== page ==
A 62-foot wave was recorded in the North Atlantic. How'd they measure it?
Wave monitoring is part of international efforts for the purposes of maritime interests and science.
To Mane/Nazare Qualifica/AP/File
Somewhere in the North Atlantic Ocean in 2013, a wave-recording buoy floated higher than a buoy has ever floated before.
The World Meteorological Organization announced on Tuesday a new world record for “significant wave height” as measured by a buoy, after a sensor climbed to 62.3 feet in a stretch of ocean between Iceland and the United Kingdom.
That tops the previous record of 59.96 feet, set in 2007, also in the North Atlantic.
“This is the first time we have ever measured a wave of 19 meters. It is a remarkable record,” said Wenjian Zhang, assistant secretary general at the WMO, in a statement.
It’s the latest oddity to make the archive of extreme-weather events kept by the agency, along with a 2-pound hailstone that thudded down over Bangladesh in 1986 and the 1.25 inches of rain that fell in a single minute in Maryland in 1956, notes Arizona State University’s School of Geographical Sciences and Urban Planning.
The present record may underscore the value of international efforts – like buoys that record data on ocean swells, currents and temperatures – that benefit climate research, marine science, and the shipping industry.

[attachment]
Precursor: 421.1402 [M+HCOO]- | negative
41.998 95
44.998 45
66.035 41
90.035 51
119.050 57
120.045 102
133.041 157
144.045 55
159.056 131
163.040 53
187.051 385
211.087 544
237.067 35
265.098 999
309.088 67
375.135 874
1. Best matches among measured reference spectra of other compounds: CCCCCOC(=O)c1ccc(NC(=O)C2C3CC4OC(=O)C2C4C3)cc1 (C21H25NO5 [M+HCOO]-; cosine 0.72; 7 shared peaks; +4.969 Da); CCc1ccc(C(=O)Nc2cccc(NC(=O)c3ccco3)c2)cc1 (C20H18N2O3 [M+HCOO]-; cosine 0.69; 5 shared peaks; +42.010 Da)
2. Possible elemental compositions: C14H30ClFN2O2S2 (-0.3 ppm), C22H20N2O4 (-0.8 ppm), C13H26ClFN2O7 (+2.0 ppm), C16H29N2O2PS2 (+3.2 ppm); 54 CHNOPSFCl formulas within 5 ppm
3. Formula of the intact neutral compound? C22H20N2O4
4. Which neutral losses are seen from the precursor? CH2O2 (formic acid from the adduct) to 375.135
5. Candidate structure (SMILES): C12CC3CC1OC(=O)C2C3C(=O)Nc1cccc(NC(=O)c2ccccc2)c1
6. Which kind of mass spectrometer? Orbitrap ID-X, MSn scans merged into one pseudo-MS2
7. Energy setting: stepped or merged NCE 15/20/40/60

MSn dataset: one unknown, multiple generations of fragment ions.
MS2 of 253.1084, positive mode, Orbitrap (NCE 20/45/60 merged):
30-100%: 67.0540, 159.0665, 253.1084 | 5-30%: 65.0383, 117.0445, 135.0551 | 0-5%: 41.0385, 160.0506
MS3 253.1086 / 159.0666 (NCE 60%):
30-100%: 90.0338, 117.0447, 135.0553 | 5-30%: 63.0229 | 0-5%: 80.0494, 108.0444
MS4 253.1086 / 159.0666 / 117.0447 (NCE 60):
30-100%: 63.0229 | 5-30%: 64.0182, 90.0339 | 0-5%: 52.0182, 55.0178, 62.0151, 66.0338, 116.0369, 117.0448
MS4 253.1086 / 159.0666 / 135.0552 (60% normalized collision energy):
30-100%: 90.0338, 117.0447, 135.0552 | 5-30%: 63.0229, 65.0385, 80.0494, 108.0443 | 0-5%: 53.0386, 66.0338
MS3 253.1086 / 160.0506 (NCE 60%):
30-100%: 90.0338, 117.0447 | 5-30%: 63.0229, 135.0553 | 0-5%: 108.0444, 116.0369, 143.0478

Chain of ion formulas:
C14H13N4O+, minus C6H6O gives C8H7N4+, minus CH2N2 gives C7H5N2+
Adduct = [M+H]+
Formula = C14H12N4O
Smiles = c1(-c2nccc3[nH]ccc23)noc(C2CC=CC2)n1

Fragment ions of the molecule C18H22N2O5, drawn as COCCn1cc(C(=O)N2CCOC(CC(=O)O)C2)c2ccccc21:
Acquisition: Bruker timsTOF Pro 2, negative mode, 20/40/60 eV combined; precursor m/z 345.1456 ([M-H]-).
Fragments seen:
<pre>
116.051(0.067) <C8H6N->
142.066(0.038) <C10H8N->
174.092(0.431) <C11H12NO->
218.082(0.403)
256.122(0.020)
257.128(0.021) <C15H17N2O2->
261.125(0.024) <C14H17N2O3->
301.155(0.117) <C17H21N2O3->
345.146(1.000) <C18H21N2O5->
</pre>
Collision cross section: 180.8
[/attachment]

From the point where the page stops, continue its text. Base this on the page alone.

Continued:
“It highlights the importance of meteorological and ocean observations and forecasts to ensure the safety of the global maritime industry and to protect the lives of crew and passengers on busy shipping lanes,” said Dr. Zhang.
“We need high quality and extensive ocean records to help in our understanding of weather/ocean interactions,” he added. “Despite the huge strides in satellite technology, the sustained observations and data records from moored and drifting buoys and ships still play a major role in this respect.”
The North Atlantic is famed for its harsh weather: wind circulation patterns and atmospheric pressure during wintertime often create intense extra-tropical storms, meaning that the region from the Grand Banks plateaus off of Canada’s Newfoundland up to the south of Iceland and off Britain's west coast produce most of the world's wave records, according to the WMO.
The latest wave isn’t exactly the biggest wave ever: as the BBC noted in 2014, there’s a difference between measurements taken from ships (where one wave in the North Atlantic topped 95 feet in 2002), video footage (as big surf waves are usually analyzed), and wave-riding buoys.
“[Wave-riding buoys] don't aspire to measure individual waves, they aspire to take a sensible average of three-wave parcels,” said Dr. Kevin Horsburgh, head of marine physics and ocean climate at the National Oceanography Centre (NOC), in a 2014 interview.
“If you use different-sized buoys you actually get different readings, so it's a very ongoing area of research to find the most reliable and consistent wave measurement,” he said then.